Jupiter is a gas giant, containing two and a half times the amount of all the other planets in the Solar System combined. It is the largest and most massive planet in our solar system, taking the fifth place from the Sun. The average distance between Jupiter and the Sun is 778 million km (484 million miles) and it completes an orbit every 11.86 years. The rotation of Jupiter is the fastest of all the Solar System planets, completing a rotation on its axis in slightly less than ten hours. Consequently, the planet shape is of an flattened at the poles spheroid. On Jupiter, the equatorial diameter is 9,275 km (5,763 miles).
The atmosphere of Jupiter, spanning over 5,000 km (3,000 miles) in altitude, is composed of approximately 75% hydrogen and 24% helium by mass, with the remaining one percent of the mass consisting of other elements. As Jupiter has no surface, the base of its atmosphere is considered to be where the atmospheric pressure is equal to 1 MPa, or about ten times the surface pressure on Earth. The core region is surrounded by dense metallic hydrogen, which extends outward to about 78% of the radius of the planet. The temperature and pressure inside Jupiter increase steadily toward the core. At the "surface" pressure level is slightly less than 10 times the atmospheric pressure on Earth at sea level, and the temperature is around 67 degree C (52 degree F). At the region where hydrogen becomes metallic the temperature is calculated to be 9,700 degrees C (17,500 degrees F) and the pressure of 200 GPa (about 2 million atm). The temperature at the core boundary is estimated to be 35,700 degrees C (64,300 degrees F) and the interior pressure is roughly 3,000–4,500 GPa. The atmospheric pressure on Earth at sea level is about 100 Kpa.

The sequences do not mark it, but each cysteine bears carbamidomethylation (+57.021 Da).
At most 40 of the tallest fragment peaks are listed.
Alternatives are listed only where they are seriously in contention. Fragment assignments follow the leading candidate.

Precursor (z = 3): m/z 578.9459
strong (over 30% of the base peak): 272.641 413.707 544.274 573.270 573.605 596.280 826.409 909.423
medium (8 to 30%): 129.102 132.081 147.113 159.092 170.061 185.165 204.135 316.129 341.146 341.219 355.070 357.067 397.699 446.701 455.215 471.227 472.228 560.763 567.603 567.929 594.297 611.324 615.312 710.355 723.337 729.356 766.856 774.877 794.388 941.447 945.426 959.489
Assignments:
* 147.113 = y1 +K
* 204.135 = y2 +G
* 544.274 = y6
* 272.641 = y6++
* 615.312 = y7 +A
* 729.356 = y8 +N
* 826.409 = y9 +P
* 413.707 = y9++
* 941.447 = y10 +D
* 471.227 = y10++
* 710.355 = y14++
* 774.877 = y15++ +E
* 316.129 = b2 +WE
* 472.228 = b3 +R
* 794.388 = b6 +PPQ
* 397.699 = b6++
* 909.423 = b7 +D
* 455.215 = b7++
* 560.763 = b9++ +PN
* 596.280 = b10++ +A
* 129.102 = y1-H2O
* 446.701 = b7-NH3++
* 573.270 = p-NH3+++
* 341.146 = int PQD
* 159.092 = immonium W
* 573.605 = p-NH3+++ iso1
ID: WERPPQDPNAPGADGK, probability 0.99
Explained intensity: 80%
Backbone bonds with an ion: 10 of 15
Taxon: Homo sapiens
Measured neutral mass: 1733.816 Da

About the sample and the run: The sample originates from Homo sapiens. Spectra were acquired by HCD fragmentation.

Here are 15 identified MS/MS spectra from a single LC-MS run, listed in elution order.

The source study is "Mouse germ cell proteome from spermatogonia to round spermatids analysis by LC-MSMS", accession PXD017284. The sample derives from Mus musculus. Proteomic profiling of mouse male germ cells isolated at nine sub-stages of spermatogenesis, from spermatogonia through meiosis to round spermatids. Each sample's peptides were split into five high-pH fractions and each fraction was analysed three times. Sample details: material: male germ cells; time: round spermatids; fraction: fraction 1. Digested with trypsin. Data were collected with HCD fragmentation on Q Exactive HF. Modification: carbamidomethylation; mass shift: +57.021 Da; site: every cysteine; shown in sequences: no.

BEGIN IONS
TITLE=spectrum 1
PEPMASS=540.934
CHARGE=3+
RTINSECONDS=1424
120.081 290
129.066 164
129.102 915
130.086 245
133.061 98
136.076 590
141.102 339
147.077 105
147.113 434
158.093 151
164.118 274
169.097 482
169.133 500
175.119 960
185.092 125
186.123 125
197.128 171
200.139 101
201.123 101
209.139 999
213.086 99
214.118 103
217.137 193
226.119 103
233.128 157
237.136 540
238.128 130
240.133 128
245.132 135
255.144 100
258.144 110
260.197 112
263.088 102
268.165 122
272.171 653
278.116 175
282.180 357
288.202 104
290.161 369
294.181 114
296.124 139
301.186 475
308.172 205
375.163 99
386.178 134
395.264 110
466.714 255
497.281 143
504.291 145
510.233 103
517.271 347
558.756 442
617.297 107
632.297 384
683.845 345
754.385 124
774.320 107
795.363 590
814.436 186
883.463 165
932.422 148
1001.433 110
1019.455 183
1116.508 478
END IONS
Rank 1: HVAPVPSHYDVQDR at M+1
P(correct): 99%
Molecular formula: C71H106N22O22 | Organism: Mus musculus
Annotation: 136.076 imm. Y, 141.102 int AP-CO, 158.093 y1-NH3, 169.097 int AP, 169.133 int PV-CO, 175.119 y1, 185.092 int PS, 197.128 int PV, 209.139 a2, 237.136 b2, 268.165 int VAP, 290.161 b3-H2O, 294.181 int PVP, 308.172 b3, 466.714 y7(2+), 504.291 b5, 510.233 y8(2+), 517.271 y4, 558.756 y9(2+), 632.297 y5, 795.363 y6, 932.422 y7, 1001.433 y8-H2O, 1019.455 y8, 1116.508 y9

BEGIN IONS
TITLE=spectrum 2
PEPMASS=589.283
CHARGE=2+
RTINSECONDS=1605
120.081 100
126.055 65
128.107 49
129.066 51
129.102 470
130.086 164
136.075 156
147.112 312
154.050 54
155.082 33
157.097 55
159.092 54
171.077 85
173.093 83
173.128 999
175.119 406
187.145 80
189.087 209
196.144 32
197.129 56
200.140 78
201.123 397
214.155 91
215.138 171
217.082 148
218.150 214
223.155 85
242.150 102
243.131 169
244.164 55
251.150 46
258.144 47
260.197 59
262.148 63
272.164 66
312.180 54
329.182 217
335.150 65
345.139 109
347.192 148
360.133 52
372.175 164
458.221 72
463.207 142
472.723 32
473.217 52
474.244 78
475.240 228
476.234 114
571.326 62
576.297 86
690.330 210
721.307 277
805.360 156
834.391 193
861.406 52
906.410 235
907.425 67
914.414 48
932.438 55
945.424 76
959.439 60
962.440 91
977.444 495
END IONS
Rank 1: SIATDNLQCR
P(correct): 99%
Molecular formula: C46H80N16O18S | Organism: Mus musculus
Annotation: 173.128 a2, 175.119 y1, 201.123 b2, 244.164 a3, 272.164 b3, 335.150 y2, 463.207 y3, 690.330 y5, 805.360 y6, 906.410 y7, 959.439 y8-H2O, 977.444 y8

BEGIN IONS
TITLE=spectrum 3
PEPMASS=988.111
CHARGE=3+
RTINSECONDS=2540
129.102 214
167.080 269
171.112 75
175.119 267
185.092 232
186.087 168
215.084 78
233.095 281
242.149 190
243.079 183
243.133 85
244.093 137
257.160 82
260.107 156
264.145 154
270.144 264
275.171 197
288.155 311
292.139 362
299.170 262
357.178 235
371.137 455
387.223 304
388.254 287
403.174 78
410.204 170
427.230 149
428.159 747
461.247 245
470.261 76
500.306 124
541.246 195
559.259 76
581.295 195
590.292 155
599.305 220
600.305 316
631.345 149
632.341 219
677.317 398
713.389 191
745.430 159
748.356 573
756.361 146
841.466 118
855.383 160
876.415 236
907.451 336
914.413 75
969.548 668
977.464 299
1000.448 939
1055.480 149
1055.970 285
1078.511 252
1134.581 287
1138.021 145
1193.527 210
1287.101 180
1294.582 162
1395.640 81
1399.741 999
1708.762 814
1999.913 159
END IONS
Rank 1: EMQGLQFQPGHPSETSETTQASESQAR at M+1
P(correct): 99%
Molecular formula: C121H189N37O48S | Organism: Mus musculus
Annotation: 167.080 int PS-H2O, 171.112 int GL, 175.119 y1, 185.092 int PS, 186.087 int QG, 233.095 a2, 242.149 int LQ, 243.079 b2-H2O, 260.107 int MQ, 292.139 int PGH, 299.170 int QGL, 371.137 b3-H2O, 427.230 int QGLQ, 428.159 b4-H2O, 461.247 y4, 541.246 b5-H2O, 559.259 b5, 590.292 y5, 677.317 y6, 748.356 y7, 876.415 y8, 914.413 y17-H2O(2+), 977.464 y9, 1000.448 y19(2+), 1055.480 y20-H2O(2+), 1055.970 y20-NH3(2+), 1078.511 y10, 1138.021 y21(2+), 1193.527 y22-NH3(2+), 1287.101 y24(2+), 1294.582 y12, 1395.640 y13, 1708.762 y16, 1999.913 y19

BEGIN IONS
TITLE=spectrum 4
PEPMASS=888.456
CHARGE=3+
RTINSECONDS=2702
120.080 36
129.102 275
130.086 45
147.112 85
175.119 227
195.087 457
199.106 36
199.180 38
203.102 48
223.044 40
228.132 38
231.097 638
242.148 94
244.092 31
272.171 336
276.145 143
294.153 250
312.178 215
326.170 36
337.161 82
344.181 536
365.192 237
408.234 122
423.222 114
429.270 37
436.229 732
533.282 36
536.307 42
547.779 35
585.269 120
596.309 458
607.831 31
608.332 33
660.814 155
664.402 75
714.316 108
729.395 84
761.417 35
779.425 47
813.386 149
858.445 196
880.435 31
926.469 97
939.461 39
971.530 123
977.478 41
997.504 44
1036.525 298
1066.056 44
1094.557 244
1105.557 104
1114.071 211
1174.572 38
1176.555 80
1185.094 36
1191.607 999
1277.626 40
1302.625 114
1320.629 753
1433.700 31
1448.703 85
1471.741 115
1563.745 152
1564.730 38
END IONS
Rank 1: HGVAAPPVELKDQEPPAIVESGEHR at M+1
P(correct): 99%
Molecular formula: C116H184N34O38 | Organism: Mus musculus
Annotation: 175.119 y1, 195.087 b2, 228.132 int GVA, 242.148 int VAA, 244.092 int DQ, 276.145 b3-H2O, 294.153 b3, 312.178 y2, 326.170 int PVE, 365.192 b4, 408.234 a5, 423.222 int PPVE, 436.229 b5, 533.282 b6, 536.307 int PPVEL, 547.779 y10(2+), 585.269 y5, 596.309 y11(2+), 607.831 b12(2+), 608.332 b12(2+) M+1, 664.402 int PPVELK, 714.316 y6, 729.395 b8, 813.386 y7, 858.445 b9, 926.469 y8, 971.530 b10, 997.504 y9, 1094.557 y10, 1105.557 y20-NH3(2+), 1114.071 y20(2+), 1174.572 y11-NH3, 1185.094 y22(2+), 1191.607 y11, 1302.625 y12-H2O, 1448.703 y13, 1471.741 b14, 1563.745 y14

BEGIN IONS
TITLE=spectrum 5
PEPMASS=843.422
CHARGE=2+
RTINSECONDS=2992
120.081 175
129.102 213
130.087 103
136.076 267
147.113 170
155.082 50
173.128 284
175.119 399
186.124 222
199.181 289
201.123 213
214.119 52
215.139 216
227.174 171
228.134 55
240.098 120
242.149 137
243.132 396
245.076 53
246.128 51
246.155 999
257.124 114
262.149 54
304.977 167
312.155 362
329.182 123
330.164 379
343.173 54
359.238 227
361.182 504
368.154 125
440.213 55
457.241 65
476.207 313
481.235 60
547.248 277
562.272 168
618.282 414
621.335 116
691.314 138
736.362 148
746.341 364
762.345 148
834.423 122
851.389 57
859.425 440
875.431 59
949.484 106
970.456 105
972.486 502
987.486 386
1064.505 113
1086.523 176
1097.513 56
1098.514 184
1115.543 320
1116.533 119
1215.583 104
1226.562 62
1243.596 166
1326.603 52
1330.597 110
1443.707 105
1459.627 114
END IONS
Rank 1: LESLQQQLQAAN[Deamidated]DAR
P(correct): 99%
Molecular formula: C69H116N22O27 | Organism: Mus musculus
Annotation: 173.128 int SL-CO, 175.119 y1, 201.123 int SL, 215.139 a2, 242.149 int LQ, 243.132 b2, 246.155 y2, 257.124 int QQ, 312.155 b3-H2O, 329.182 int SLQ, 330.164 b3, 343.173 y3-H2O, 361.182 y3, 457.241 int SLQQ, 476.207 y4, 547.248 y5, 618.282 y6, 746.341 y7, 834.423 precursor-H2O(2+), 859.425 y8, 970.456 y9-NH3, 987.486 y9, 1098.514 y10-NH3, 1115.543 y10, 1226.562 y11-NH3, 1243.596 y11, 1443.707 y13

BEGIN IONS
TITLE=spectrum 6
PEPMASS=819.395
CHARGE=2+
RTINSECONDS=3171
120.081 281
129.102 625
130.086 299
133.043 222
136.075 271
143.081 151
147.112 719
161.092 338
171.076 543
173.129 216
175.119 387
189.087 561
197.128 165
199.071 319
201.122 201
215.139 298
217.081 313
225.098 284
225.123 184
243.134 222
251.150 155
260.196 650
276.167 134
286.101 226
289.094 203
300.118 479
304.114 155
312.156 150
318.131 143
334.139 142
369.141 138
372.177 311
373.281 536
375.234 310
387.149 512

The most famous feature of Jupiter is the Great Red Spot, a persistent storm located 22 degrees south of the equator, that is larger than Earth. Jupiter has a dust planetary ring system composed of an inner known as the halo, a relatively bright main ring, and an outer fine ring. Jupiter has 67 natural satellites. More of them are less than 10 kilometres in diameter. The four largest moons, known as the "Galilean moons", are Io, Europa, Ganymede, and Callisto. Io is the most volcanically active body in the solar system. Ganymede is the largest moon in the solar system and the only moon known to have its own magnetic field. Beneath the frozen crust of Europa lies a liquid-water ocean with the ingredients for life. Callisto is the third-largest moon in the Solar System and the second largest in the Jovian system.
Between the orbits of the planets Jupiter and Mars the asteroid belt is situated. It consists of a numerous irregularly shaped bodies called asteroids or minor planets. About half the mass of the belt is contained in the four largest asteroids: Ceres, Vesta, Pallas, and Hygiea.